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Dealing with burnout

I've got a fairly bad case of burnout.  I feel unmotivated, my work has little or no meaning for me, I have no energy -- all the classis symptoms.

I know the standard recipes for recovery.  But I can't really afford to take a couple months off work (and the company can't really afford for me to be gone that long), I don't want to change careers, and I don't have any choice right now on what I'm working on.

What I have been doing is simplifying my life, taking more "downtime", and just not doing much real work at the office.  But I need a little more than that.

Maybe I'm asking for the impossible -- but if you have any knowledge or experience in dealing with burnout that involves "non-standard" recovery mechanisms, I'd welcome your input.  Or any other input, for that matter.

Thanks.

BurnedOut
Friday, June 20, 2003

You don't have to change careers. Just change jobs, to doing something you love instead of something you tolerate.

Brad Wilson (dotnetguy.techieswithcats.com)
Friday, June 20, 2003



I think your symptoms are more depression than burn-out based on what I read.

Change your job if possible as a previous poster mentioned.

I experienced burn-out back in the late 90's.  I think burn-out is characterized more as a sudden noticeable physical change - for me it was panic attacks out of the blue.  For a close friend he actually could literally not speak sometime for hours.

In any case extra sleep is an immediate thing to try since I know it works well for both :-)

Good luck.

James Nicoll
Friday, June 20, 2003


I don't know the details of your situation, so this may be way off.... caveat emptor.

In my experience, sometimes burnout results from just taking too much on yourself. It's easy for a dedicated individual to do this. In the long run, this is a good trait that will get you noticed and gain you respect. The problem is knowing when you've reached your limit.

One of the harder things to learn is how to delegate. I don't know if you have developers reporting to you, but if so, learn how to use them. You may find that the ones that you trust are already wishing you would give them more responsibility anyway.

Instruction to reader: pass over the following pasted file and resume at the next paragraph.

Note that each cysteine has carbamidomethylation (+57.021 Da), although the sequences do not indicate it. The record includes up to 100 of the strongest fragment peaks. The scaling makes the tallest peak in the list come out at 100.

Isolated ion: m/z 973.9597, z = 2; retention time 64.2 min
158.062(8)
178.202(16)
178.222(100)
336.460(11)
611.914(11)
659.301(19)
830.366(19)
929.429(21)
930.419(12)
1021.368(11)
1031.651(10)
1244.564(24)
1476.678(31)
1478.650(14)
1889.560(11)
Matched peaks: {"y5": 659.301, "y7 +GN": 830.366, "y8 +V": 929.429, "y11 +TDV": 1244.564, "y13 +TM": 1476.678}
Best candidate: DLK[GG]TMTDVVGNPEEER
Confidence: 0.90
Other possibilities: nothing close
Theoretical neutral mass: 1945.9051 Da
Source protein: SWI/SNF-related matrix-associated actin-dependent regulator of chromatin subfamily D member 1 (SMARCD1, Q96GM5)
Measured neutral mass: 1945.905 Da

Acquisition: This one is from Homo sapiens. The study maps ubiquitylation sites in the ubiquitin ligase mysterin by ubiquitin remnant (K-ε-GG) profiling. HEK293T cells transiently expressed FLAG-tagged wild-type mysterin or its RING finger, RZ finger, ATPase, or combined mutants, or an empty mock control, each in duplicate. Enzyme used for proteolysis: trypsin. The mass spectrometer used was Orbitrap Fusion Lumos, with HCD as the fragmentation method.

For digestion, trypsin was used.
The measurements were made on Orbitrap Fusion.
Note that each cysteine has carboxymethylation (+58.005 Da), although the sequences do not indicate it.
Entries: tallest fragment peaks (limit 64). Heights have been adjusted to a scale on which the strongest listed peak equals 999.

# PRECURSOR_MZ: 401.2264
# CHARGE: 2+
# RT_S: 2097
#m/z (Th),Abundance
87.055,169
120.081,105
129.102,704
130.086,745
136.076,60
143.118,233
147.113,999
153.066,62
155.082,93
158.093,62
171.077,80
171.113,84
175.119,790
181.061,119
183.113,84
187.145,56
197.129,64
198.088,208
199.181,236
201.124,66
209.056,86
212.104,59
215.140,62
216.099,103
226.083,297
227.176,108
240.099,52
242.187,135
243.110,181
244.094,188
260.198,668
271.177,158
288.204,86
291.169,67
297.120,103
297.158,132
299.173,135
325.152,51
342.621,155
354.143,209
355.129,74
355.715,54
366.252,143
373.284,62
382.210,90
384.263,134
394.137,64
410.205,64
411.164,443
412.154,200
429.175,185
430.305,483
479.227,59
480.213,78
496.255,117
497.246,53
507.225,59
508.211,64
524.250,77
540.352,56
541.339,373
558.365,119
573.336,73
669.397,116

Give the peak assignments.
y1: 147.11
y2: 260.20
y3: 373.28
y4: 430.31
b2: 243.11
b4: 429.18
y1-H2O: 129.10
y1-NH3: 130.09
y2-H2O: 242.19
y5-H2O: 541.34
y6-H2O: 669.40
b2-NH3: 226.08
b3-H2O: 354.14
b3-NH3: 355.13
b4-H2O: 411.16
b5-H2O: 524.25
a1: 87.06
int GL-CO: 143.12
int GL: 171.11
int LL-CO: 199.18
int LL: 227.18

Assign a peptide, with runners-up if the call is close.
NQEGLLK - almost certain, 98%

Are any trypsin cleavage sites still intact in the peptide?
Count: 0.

Finally, one REALLY valuable rule we take from XP is: 40 hour weeks. Now I don't mean never work overtime. Sometimes you have to, but our rule is you cannot work overtime two weeks in a row. We need thinking people at their desks, not zombies. Eventually all those extra hours catch up with you. Instead, take those hours and find something to do that will help you decompress.

Good luck.

DingBat
Friday, June 20, 2003

Try taking up a hobby.  Those who do often find that they get energy from their hobby, which gives them the energy to direct into their day job.

Note that a hobby can be anything from Tai Chi to watching old movies.  Just pick something that interests you and dive in.  Subscribe to a bunch of magazines.  Vhatever.

Brent P. Newhall
Friday, June 20, 2003

Both from a depression and a burnout perspective I have some advice on things that worked for me:

(1) Little steps. Sometimes you just feel overwhelmed by it all. Try to pick one little thing to do at work, do it well and then sit back and really mean it when you tell yourself "Hey, you did good! Check it out :)". Then reward yourself with a coffee break. Then repeat the cycle. Make a to do list and slavishly execute it one step at a time. This may sound trite and dumb but it works and after a while you get back into the rhythm and you feel better.

(2) Get interested in other people's work. Chat over the water cooler and then follow up by going over to someone else's desk and talking about what they're doing / the bug they're working on / whatever. Try to avoid a group moan; the aim here is to get enthusiastic about something other than your own work. Do a little "show and tell" session for less experienced fellow-workers or talk about something you know about that they have never worked with and which has nothing to do with your current job.

Strength. It will get better :)

(2) Do nice stuff outside work. Spoil yourself if you can - not expensive stuff. Go to bed at 6pm instead of watching tv. Feel pampered and loved.

Astarte
Friday, June 20, 2003

To add to what's been said, I burned out last fall (almost killed a company in the process) - I know that one of the root factors was being overloaded. I was the sole dev on a massive project and I was drowning.

I got out of it by whittling away at the tasks until I was out of the woods. Now I sometimes feel it coming on again, but recognize that it's the issue of facing large balls of mud - I deal with it by simply attacking them head-on. In other words, I just start *doing something.*